07 May 2008

Colorado's Special District Bloat

The Census of Local Governments is taken every five years. Complete data is available from 2002, while preliminary data is available from 2007.

In both time periods, the federal government identified 62 Colorado counties and 270 Colorado municipalities. The number of school districts (including community college districts) fell from 182 to 180. But, the number of special districts of other types increased from 1414 (in 2002) to 1904 (in 2007), a raw increase of 490 special districts (35%) in just five years.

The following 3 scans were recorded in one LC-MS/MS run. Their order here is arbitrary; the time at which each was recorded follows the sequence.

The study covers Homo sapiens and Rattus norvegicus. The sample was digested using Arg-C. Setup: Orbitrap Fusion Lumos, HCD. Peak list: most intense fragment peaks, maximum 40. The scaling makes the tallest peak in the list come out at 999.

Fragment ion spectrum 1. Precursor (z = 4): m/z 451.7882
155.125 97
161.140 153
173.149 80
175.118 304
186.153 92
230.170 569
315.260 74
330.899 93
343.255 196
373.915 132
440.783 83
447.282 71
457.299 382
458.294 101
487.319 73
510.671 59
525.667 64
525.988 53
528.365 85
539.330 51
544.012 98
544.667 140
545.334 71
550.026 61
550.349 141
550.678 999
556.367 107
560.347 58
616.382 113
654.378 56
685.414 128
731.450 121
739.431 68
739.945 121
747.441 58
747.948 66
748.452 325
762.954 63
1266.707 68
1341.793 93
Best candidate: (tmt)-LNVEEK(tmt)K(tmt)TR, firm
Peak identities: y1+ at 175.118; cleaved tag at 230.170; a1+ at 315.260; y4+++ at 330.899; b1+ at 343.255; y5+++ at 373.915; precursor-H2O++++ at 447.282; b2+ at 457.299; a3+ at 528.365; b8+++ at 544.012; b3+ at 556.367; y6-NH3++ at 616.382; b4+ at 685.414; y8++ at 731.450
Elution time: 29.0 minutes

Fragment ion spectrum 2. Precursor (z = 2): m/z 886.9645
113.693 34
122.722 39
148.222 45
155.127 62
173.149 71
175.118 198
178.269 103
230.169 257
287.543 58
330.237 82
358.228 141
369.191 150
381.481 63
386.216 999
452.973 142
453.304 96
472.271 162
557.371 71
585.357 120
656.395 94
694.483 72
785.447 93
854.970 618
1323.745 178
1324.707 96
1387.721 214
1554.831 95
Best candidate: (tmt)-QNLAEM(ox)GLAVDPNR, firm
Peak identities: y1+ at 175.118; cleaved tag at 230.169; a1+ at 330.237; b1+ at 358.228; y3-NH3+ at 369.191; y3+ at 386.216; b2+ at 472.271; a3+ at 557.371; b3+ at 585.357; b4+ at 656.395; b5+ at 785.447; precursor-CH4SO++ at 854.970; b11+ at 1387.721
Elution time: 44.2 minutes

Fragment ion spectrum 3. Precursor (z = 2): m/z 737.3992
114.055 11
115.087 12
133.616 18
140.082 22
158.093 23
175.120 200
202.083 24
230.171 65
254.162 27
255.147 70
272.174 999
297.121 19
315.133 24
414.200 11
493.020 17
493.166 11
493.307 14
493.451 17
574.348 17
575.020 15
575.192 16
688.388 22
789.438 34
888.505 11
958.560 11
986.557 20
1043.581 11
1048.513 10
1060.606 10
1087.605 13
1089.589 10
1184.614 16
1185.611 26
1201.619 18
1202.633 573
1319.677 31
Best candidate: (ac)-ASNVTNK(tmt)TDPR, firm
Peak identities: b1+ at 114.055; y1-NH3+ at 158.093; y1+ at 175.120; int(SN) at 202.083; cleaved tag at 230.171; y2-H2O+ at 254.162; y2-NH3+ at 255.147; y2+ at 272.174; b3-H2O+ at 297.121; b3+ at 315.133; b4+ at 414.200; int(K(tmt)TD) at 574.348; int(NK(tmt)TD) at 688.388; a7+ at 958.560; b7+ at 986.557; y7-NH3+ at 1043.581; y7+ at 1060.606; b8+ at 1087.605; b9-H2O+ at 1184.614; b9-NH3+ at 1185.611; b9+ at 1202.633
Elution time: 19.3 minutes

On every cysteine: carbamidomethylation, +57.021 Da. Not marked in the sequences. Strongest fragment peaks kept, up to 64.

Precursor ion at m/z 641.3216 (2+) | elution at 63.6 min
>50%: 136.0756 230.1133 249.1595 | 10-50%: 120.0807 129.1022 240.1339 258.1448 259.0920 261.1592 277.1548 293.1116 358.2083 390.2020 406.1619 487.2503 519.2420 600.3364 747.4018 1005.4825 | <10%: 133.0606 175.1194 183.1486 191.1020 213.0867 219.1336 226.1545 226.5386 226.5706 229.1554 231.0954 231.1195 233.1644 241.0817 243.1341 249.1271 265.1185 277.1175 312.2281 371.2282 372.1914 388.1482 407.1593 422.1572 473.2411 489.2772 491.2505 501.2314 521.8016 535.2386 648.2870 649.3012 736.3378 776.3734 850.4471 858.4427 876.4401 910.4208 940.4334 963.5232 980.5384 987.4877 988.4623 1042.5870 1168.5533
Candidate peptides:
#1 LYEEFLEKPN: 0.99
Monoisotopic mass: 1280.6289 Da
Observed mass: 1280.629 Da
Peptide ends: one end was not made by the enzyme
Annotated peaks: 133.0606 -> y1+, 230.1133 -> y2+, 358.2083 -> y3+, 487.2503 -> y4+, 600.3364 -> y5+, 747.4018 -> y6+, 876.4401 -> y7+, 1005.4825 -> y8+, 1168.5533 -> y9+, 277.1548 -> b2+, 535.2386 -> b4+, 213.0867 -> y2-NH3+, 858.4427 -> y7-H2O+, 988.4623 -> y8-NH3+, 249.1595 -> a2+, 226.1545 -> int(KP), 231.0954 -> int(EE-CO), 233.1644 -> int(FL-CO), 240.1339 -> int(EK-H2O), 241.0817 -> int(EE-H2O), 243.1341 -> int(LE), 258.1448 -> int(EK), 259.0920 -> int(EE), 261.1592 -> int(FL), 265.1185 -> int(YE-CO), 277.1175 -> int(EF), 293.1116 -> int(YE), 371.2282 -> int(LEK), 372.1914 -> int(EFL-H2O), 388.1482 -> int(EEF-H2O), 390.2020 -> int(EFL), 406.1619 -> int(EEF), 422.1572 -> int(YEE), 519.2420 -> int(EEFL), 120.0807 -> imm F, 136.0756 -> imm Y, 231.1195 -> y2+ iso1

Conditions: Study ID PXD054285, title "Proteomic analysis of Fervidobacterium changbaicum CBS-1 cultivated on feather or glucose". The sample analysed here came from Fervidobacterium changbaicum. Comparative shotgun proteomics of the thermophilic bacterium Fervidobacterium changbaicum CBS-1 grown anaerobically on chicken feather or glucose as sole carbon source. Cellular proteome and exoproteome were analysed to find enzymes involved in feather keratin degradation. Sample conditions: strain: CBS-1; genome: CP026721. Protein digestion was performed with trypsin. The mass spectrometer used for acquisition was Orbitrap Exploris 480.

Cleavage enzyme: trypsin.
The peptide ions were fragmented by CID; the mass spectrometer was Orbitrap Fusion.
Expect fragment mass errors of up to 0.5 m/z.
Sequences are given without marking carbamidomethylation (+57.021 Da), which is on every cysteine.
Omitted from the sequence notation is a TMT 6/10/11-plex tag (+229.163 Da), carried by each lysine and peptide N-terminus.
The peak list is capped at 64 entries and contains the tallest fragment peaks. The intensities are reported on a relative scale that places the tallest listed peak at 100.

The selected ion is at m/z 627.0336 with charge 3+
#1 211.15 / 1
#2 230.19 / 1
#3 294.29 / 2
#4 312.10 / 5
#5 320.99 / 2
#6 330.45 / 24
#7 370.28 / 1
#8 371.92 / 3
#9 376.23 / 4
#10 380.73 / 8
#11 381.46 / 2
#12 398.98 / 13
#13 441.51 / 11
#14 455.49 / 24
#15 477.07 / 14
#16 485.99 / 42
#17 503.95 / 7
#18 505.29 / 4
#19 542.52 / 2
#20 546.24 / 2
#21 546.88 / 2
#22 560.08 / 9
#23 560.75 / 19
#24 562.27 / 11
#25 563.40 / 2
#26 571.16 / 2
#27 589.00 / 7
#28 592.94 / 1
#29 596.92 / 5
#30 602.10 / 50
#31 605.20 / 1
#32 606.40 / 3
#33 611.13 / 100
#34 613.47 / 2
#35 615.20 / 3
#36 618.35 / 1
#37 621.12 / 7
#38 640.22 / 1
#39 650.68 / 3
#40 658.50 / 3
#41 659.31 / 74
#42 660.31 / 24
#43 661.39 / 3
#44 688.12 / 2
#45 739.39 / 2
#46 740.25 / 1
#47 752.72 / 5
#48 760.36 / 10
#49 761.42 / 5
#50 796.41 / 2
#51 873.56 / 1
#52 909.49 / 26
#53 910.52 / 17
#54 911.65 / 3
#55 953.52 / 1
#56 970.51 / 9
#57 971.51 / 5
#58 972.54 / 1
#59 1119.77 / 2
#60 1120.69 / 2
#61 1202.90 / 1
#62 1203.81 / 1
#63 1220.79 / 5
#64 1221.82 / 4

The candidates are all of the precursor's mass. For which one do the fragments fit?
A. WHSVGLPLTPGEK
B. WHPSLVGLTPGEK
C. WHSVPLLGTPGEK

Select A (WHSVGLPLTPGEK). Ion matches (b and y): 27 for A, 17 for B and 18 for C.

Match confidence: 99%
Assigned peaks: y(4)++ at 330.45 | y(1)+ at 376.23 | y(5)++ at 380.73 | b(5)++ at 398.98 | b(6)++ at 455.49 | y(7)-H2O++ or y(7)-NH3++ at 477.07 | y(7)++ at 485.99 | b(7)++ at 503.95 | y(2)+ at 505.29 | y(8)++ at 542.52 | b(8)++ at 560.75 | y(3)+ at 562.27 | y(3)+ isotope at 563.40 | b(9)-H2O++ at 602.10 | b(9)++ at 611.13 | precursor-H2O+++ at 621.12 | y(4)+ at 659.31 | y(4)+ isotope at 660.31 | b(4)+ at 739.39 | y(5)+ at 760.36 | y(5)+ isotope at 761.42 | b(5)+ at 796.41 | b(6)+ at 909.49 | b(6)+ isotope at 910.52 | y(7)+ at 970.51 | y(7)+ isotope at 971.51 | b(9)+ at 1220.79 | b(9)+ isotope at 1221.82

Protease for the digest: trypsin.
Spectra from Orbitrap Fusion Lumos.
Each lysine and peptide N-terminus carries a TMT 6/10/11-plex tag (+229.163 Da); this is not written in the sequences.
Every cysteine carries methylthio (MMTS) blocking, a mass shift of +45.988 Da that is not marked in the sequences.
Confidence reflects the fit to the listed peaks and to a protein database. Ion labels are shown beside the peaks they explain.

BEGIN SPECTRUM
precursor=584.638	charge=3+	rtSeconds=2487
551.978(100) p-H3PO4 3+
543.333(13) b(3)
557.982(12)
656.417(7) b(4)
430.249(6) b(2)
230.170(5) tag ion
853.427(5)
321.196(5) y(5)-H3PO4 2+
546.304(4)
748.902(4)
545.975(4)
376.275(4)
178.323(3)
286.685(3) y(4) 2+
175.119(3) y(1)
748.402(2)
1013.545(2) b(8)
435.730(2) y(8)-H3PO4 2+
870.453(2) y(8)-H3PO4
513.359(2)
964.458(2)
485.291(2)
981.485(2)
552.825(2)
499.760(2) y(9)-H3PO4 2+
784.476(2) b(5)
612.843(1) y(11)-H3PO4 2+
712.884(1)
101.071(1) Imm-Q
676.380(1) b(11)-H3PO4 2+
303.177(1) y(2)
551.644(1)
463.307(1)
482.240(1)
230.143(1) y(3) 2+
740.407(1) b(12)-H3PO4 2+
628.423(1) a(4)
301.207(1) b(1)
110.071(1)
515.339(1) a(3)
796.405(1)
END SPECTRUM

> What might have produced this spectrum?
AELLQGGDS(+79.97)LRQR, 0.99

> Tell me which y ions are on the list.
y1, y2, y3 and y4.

Between 2002 and 2007, Colorado created almost as many new special districts as the number of counties, municipalities and school districts in the state combined. New local governments were created at a rate of about 8-9 per month. Most special districts provide an isolated municipal service, like fire protection, a library, or water and sewer service in a small geographic area, supported by property taxes, with an elected or appointed board of directors. Many are set up by real estate developers in coordination with county government in recognition of the need for urban services, while seeking to avoid the liabilities of an independent police department, the constitutional protections associated with typical governmental entities and the land use regulation that comes with a conventional municipality. Often multiple special districts are needed to provide different services to the same people.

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